Workplace bullying can be tricky to define, as it spans many overt and indescribable activities. It is also subjective, which makes bullying more difficult to prove.
According to healthline.com, workplace bullying shows itself in different ways:
Verbal – This could include mockery, humiliation, jokes, gossip, or other spoken abuse.
Intimidating – This might include threats, social exclusion in the workplace, spying, or other invasions of privacy.
Related to work performance – Examples include wrongful blame, work sabotage or interference, or stealing or taking credit for ideas.
Retaliatory – In some cases, talking about the bullying can lead to accusations of lying, further exclusion, refused promotions, or other retaliation.
Institutional – Institutional bullying happens when a workplace accepts, allows, and even encourages bullying to take place. This bullying might include unrealistic production goals, forced overtime, or singling out those who can’t keep up.
Follow-up examples include:
targeted practical jokes
being purposely misled about work duties, like incorrect deadlines or unclear directions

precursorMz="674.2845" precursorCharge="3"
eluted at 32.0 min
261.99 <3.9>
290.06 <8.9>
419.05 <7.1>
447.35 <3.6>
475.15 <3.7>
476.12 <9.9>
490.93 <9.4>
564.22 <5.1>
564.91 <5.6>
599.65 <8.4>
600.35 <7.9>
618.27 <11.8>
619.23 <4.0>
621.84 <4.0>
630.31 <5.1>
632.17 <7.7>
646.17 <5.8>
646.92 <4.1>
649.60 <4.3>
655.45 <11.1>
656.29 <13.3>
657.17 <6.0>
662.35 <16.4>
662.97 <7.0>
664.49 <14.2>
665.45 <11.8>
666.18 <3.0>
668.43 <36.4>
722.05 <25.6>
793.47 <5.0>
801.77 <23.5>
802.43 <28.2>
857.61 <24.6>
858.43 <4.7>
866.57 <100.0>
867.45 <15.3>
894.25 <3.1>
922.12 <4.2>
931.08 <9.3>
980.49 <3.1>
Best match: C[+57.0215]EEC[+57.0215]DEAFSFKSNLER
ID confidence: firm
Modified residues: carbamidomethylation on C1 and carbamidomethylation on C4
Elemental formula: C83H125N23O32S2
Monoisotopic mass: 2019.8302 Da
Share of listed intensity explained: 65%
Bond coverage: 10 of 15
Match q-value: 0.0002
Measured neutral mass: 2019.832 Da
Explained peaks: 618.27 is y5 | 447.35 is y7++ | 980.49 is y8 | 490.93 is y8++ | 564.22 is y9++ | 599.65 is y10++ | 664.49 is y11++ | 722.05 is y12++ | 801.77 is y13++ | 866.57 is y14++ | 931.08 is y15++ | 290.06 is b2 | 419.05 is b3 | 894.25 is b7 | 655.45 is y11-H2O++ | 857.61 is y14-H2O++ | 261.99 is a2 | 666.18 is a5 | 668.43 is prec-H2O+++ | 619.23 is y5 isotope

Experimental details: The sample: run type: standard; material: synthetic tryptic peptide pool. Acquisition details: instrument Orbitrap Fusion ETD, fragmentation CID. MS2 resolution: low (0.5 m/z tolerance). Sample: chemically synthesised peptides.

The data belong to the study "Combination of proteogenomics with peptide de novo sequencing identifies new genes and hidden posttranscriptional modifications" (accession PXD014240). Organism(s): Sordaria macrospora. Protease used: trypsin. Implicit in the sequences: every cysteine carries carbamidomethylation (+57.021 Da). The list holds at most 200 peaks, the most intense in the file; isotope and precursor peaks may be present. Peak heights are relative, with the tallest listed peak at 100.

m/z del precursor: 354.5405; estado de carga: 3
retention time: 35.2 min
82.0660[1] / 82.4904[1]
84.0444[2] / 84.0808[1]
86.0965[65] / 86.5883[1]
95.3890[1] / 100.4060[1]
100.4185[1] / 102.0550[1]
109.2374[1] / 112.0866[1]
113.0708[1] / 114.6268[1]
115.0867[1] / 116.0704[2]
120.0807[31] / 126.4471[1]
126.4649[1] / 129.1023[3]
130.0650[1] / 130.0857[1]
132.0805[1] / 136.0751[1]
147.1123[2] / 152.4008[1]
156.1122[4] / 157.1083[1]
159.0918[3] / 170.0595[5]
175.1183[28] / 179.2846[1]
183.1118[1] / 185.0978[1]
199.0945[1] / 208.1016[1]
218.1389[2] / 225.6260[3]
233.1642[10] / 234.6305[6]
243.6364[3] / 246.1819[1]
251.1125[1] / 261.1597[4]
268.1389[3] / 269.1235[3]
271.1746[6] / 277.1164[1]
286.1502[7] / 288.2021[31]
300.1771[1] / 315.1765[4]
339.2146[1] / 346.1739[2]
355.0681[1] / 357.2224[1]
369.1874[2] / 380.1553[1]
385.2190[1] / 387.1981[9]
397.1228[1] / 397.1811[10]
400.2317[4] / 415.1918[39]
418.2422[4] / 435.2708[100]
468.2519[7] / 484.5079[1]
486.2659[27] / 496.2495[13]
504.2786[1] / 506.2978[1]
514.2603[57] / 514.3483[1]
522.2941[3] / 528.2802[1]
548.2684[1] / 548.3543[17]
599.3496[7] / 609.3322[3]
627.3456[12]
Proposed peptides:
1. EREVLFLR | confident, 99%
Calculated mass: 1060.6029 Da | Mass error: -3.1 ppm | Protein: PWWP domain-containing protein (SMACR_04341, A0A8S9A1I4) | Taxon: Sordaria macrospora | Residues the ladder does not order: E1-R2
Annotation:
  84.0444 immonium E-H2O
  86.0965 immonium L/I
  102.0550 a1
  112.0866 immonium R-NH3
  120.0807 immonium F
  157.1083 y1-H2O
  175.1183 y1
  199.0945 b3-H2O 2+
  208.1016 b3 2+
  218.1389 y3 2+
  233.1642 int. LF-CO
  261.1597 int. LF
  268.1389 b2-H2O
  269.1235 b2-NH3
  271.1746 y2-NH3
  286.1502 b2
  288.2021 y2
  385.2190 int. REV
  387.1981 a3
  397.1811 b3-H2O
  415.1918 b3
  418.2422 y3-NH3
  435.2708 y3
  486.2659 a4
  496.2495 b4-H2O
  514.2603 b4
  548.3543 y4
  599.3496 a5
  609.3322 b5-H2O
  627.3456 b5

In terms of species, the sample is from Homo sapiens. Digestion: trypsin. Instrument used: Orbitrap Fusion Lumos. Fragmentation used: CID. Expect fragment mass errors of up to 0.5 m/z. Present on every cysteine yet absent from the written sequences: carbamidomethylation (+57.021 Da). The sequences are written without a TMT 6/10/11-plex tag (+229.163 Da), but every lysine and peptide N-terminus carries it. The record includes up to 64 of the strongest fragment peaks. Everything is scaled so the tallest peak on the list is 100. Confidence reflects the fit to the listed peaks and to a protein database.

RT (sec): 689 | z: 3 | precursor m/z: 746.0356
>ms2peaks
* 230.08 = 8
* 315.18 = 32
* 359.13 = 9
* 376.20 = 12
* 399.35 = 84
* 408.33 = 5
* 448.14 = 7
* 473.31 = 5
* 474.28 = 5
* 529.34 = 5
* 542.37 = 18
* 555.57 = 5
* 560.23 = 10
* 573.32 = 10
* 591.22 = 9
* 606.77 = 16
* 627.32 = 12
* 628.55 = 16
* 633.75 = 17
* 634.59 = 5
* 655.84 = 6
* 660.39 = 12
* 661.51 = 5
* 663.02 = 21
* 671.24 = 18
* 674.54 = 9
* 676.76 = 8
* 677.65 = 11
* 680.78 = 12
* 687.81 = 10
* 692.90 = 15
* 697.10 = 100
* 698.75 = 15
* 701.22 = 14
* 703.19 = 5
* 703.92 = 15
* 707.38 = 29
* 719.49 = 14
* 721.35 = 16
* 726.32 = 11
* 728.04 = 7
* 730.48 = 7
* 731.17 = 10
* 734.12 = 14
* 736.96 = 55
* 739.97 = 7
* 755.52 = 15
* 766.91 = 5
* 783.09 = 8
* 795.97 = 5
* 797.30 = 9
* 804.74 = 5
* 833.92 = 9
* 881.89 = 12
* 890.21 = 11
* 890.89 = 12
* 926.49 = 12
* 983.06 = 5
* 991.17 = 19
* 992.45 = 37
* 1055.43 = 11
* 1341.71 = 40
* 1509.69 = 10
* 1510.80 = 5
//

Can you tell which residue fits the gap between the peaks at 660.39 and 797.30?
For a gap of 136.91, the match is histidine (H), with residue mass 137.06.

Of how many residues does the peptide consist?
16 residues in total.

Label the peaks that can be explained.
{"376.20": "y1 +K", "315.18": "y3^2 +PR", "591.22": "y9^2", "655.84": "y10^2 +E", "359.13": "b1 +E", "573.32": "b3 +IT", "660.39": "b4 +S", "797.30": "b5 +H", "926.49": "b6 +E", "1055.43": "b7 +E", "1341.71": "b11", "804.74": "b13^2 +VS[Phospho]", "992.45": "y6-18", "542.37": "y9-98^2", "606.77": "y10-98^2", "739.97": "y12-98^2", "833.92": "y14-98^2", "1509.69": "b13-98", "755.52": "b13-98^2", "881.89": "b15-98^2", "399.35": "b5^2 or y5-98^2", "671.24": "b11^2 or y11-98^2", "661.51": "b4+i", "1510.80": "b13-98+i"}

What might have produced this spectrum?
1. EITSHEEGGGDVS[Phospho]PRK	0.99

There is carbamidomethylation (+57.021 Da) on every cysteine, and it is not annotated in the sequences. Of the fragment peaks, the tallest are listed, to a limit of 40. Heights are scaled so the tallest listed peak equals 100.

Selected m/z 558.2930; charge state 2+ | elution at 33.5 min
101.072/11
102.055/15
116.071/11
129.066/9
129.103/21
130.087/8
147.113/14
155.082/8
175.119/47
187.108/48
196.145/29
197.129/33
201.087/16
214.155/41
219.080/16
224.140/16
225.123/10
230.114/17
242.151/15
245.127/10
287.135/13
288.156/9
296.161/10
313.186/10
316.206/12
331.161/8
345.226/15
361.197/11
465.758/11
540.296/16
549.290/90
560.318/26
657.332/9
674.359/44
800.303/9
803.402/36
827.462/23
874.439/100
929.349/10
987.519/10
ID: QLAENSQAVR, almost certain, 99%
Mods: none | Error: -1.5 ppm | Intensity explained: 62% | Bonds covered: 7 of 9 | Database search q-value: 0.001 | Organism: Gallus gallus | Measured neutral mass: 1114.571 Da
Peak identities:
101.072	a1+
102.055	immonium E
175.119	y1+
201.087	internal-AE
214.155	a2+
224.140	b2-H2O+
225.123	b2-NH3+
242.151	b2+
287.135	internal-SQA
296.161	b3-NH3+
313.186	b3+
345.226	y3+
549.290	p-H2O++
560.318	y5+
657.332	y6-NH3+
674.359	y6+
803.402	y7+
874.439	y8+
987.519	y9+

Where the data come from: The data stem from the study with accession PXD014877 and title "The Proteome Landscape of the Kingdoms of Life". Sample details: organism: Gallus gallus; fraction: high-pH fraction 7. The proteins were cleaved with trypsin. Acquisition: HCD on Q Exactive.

continued denial of requests for time off without an appropriate or valid reason
threats, humiliation, and other verbal abuse
excessive performance monitoring
overly harsh or unjust criticism
My favorite workplace bullying definition is quoted in this monster.com article: “Workplace bullying is psychological violence.”
How do Bullies Get Away With It?
Per this article from themuse.com, bullies are often high performers. They might be a top salesperson who brings in huge deals worth millions. Whatever it is, they’re bringing value to the company, which means the company has an incentive to keep them onboard (and happy).
Some bullies also work to ingratiate themselves to their superiors (and perhaps their peers, too). Doing so as they abuse one or more of the folks they oversee or work with. Put all that together, and instead of being held accountable for their bullying behavior, they might be getting rewarded with praise, raises, or promotions. And you might be all the more intimidated by the prospect of casting a shadow on such a star.
The reality is that most bullying situations (77% according to WBI’s survey) end in the target leaving their job, whether because they got fed up and quit or they ended up getting fired.
What bullies have in common, whether on the playground or in the workplace, is insecurity. All forms of bullying originate from internal insecurities. When bullies refuse to accept or fix their insecurities, they are driven to overcompensate by treating others terribly.
Because, after all, if you look bad at work, it makes those around you look good.
Workplace bullying is real, it’s prevalent (whether COVID or not), and it can have deleterious effects on the target. Part II explores what your options may look like if you are the unfair target of workplace bullying.